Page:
# Extract first item of each sublist

## Question:

I am wondering what is the best way to extract the first item of each sublist in a list of lists and append it to a new list. So if I have:

```
lst = [[a,b,c], [1,2,3], [x,y,z]]
```

and I want to pull out `a`

, `1`

and `x`

and create a separate list from those.

I tried:

```
lst2.append(x[0] for x in lst)
```

## Answers:

Using list comprehension:

```
>>> lst = [['a','b','c'], [1,2,3], ['x','y','z']]
>>> lst2 = [item[0] for item in lst]
>>> lst2
['a', 1, 'x']
```

Your code is almost correct. The only issue is the usage of list comprehension.

If you use like: (x[0] for x in lst), it returns a generator object.

If you use like: [x[0] for x in lst], it return a list.

When you append the list comprehension output to a list, the output of list comprehension is the single element of the list.

```
lst = [["a","b","c"], [1,2,3], ["x","y","z"]]
lst2 = []
lst2.append([x[0] for x in lst])
print lst2[0]
```

lst2 = [[‘a’, 1, ‘x’]]

lst2[0] = [‘a’, 1, ‘x’]

Please let me know if I am incorrect.

You said that you have an existing list. So I’ll go with that.

```
>>> lst1 = [['a','b','c'], [1,2,3], ['x','y','z']]
>>> lst2 = [1, 2, 3]
```

Right now you are appending the generator object to your second list.

```
>>> lst2.append(item[0] for item in lst)
>>> lst2
[1, 2, 3, <generator object <genexpr> at 0xb74b3554>]
```

But you probably want it to be a list of first items

```
>>> lst2.append([item[0] for item in lst])
>>> lst2
[1, 2, 3, ['a', 1, 'x']]
```

Now we appended the list of first items to the existing list. If you’d like to add the items themeselves, not a list of them, to the existing ones, you’d use list.extend. In that case we don’t have to worry about adding a generator, because extend will use that generator to add each item it gets from there, to extend the current list.

```
>>> lst2.extend(item[0] for item in lst)
>>> lst2
[1, 2, 3, 'a', 1, 'x']
```

or

```
>>> lst2 + [x[0] for x in lst]
[1, 2, 3, 'a', 1, 'x']
>>> lst2
[1, 2, 3]
```

https://docs.python.org/3.4/tutorial/datastructures.html#more-on-lists

https://docs.python.org/3.4/tutorial/datastructures.html#list-comprehensions

You could use zip:

```
>>> lst=[[1,2,3],[11,12,13],[21,22,23]]
>>> zip(*lst)[0]
(1, 11, 21)
```

Or, Python 3 where `zip`

does not produce a list:

```
>>> list(zip(*lst))[0]
(1, 11, 21)
```

Or,

```
>>> next(zip(*lst))
(1, 11, 21)
```

Or, (my favorite) use numpy:

```
>>> import numpy as np
>>> a=np.array([[1,2,3],[11,12,13],[21,22,23]])
>>> a
array([[ 1, 2, 3],
[11, 12, 13],
[21, 22, 23]])
>>> a[:,0]
array([ 1, 11, 21])
```

Python includes a function called itemgetter to return the item at a specific index in a list:

```
from operator import itemgetter
```

Pass the itemgetter() function the index of the item you want to retrieve. To retrieve the first item, you would use itemgetter(0). The important thing to understand is that itemgetter(0) itself returns a function. If you pass a list to that function, you get the specific item:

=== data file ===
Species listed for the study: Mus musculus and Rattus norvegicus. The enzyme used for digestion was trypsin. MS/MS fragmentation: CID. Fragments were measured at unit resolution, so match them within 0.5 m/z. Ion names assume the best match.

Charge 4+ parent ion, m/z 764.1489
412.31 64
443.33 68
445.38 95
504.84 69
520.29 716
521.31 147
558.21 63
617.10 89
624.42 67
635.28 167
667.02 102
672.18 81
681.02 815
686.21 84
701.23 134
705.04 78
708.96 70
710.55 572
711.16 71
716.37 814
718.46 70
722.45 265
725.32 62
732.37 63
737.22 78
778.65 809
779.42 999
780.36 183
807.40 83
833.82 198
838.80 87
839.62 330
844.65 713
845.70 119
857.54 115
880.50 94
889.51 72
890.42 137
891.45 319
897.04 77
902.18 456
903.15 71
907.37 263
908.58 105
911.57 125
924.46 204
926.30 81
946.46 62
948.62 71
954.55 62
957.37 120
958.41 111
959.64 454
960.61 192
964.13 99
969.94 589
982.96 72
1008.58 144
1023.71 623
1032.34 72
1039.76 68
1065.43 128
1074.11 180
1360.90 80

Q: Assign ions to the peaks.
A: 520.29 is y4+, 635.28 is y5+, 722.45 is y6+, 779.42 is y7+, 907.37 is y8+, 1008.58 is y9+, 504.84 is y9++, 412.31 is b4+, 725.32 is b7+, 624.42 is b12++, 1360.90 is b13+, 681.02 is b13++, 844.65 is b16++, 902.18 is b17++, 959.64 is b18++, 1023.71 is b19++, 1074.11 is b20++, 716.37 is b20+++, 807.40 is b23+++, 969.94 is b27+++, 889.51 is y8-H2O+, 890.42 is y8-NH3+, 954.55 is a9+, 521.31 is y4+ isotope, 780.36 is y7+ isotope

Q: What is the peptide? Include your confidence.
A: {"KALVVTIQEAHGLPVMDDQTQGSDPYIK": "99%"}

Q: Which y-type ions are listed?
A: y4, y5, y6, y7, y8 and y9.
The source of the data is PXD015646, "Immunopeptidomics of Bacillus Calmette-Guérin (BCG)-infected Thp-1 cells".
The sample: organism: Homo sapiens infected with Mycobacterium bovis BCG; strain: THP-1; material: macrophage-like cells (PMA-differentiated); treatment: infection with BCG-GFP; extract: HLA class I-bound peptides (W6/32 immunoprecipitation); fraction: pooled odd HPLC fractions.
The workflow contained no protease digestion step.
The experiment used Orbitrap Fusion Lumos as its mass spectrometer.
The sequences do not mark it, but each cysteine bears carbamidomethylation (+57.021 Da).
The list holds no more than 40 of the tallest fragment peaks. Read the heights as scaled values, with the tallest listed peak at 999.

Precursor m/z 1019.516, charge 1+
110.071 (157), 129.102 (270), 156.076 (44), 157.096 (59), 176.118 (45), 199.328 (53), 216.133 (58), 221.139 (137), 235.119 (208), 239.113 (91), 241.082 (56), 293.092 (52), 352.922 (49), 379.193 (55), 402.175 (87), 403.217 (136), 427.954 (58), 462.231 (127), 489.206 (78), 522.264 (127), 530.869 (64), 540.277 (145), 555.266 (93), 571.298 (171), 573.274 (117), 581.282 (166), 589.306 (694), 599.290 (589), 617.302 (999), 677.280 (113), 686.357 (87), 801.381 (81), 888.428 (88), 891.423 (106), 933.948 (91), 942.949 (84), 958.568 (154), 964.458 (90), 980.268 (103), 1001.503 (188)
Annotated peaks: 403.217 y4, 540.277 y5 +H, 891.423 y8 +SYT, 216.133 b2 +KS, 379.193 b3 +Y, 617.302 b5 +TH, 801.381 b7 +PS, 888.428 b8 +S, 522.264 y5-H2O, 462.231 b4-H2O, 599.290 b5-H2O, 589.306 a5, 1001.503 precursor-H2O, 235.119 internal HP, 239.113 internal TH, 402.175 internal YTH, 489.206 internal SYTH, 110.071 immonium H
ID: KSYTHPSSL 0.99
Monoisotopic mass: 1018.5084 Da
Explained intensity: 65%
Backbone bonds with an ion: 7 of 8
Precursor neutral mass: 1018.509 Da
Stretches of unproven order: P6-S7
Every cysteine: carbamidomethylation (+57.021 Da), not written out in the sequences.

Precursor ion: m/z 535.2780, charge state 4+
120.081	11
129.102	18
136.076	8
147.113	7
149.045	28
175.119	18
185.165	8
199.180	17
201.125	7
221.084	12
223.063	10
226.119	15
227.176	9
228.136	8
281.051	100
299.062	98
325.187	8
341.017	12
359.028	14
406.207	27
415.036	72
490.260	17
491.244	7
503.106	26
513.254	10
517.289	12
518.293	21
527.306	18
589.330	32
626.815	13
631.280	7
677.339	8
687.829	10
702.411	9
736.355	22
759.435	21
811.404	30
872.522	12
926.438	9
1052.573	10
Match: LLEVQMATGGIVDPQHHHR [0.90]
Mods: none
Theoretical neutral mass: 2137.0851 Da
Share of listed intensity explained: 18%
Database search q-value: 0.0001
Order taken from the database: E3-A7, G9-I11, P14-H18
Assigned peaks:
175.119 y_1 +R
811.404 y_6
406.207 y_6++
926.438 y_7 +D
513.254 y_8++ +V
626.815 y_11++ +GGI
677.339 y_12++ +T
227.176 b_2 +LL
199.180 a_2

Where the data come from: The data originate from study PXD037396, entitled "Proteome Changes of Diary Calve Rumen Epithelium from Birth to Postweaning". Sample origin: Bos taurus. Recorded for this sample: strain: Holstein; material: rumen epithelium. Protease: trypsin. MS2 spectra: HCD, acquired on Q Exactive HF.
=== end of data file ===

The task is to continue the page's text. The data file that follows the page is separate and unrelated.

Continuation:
```
itemgetter(0)([10, 20, 30]) # Returns 10
```

This is useful when you combine it with map(), which takes a function as its first argument, and a list (or any other iterable) as the second argument. It returns the result of calling the function on each object in the iterable:

```
my_list = [['a', 'b', 'c'], [1, 2, 3], ['x', 'y', 'z']]
list(map(itemgetter(0), my_list)) # Returns ['a', 1, 'x']
```

Note that map() returns a generator, so the result is passed to list() to get an actual list. In summary, your task could be done like this:

```
lst2.append(list(map(itemgetter(0), lst)))
```

This is an alternative method to using a list comprehension, and which method to choose highly depends on context, readability, and preference.

More info:

https://docs.python.org/3/library/operator.html#operator.itemgetter

```
lst = [['a','b','c'], [1,2,3], ['x','y','z']]
outputlist = []
for values in lst:
outputlist.append(values[0])
print(outputlist)
```

Output: `['a', 1, 'x']`

Had the same issue and got curious about the performance of each solution.

Here’s is the `%timeit`

:

```
import numpy as np
lst = [['a','b','c'], [1,2,3], ['x','y','z']]
```

The first numpy-way, transforming the array:

```
%timeit list(np.array(lst).T[0])
4.9 µs ± 163 ns per loop (mean ± std. dev. of 7 runs, 100000 loops each)
```

Fully native using list comprehension (as explained by @alecxe):

```
%timeit [item[0] for item in lst]
379 ns ± 23.1 ns per loop (mean ± std. dev. of 7 runs, 1000000 loops each)
```

Another native way using `zip`

(as explained by @dawg):

```
%timeit list(zip(*lst))[0]
585 ns ± 7.26 ns per loop (mean ± std. dev. of 7 runs, 1000000 loops each)
```

Second numpy-way. Also explained by @dawg:

```
%timeit list(np.array(lst)[:,0])
4.95 µs ± 179 ns per loop (mean ± std. dev. of 7 runs, 100000 loops each)
```

Surprisingly (well, at least for me) the native way using list comprehension is the fastest and about 10x faster than the numpy-way. Running the two numpy-ways without the final `list`

saves about one µs which is still in the 10x difference.

Note that, when I surrounded each code snippet with a call to `len`

, to ensure that Generators run till the end, the timing stayed the same.

The other answer I could suggest is

```
lst = [['a','b','c'], [1,2,3], ['x','y','z']]
new_lst=[lst[0][0],lst[1][0],lst[2][0]]
print(new_lst)
```

The output comes as follows

[‘a’, 1, ‘x’]

Hope this helps! Thanks!